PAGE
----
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  • Writer's pictureAlexander James

Fun Ways To Introduce Mindfulness To Kids

Mindfulness is a powerful way to manage stress and cope with difficult situations. It’s a method of learning how to focus on the present moment and to overcome negative thoughts or impulsive behaviour. It’s not just for adults either, as studies have shown that the techniques can also benefit children and teenagers.


Young people may not have to worry about paying the mortgage, but they still face a lot of pressure to meet certain expectations from school, social media, and even family and friends, and this can cause feelings of isolation and anxiety.


Learning mindfulness may not be able to solve these problems, but it may help to prevent them developing or escalating out of control. Studies have shown mindfulness can boost concentration and focus, and this in turn can help to improve academic performance.


It can ncrease kindness and compassion for others, which helps children to grow socially and emotionally. It can also help to ease anxiety and make life’s problems seem that bit easier to tackle.


However, many mindfulness techniques are intended for adults, and involve sitting quietly and focusing for 20 minutes or longer. As any parent will know, this is not most kids’ idea of fun, and they may become too bored or impatient to really benefit from the exercise. Therefore it’s important to tailor the techniques to suit them. Here are some ideas.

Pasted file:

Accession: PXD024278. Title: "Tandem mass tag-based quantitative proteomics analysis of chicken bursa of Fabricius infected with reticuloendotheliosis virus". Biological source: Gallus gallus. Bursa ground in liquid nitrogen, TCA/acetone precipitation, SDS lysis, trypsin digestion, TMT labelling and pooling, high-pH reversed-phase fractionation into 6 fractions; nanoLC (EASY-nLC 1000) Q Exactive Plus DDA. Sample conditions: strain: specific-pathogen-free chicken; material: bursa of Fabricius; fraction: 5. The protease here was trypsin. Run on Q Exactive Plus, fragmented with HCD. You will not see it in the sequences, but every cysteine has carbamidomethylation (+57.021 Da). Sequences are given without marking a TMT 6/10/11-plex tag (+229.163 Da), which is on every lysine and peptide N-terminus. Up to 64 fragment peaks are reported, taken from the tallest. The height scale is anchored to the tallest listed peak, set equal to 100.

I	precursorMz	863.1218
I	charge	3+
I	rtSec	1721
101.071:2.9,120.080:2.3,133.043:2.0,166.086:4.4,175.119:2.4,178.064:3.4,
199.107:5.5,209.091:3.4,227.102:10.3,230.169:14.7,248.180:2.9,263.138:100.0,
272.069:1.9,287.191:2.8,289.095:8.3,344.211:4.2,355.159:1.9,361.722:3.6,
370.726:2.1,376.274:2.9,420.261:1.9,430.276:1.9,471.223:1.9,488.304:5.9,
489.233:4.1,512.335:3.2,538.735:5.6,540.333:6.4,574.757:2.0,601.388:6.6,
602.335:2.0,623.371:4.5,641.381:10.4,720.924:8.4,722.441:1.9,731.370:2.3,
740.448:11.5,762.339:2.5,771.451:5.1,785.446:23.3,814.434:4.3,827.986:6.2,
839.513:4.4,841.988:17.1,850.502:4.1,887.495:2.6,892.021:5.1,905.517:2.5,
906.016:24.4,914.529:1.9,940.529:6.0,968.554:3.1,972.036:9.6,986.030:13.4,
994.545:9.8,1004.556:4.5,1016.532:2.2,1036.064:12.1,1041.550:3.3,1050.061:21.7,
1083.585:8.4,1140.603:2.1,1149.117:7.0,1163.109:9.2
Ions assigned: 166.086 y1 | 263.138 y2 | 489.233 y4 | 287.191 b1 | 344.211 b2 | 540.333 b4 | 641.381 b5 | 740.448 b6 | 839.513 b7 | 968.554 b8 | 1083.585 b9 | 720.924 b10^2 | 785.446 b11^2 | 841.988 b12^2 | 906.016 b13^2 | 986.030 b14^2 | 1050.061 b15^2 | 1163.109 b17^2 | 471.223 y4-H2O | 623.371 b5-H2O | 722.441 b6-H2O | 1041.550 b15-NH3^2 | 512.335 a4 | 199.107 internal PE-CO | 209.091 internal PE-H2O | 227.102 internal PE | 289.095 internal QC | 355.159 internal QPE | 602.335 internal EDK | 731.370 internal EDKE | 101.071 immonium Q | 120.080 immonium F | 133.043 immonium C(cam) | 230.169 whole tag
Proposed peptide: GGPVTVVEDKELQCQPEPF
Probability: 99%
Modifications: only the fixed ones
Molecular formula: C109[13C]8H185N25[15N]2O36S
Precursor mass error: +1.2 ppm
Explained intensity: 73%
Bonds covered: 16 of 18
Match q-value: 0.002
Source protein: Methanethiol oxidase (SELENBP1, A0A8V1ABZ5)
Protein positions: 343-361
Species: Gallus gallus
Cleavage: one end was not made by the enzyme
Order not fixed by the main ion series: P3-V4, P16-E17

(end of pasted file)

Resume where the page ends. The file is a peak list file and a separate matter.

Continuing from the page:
Go outdoors and engage the senses

In your garden or on a walk, ask your kids to look out for and name things that they can see, hear, smell, feel, and taste. You may need to prepare some props to give younger children. Ask them to describe the element or object, such as the feel of a cooling breeze on their skin, or the rough texture of a dry twig.


Ask them to create something

Give your child some craft materials. This could simply be paper and a pencil, or some cardboard boxes, scissors, and glue. Ask them to visualise something that makes them feel happy, such as playing with a pet or a favourite toy or TV character. Tell them to draw or make the image.


This is not a test of artistic ability, so make it clear it’s not about the end result, but just enjoying the process of creativity. If your child’s attention wanders halfway through the activity, gently guide them back to it until they have finished.


Eat a mindful meal

Before a meal, ask your kids to really look at the food on their plate, and comment on the colours, shapes, and textures. How does it smell? How does it feel and taste as they chew it? This can help children to eat more slowly and learn to appreciate their food better.


Practise a mindful body scan

Encourage your child to sit or lie down in a relaxed position. Tell them to squeeze and release each muscle in their body in turn for five second intervals. Start with the face muscles, getting them to pull a variety of expressions. Then ask them to work their way down to their toes.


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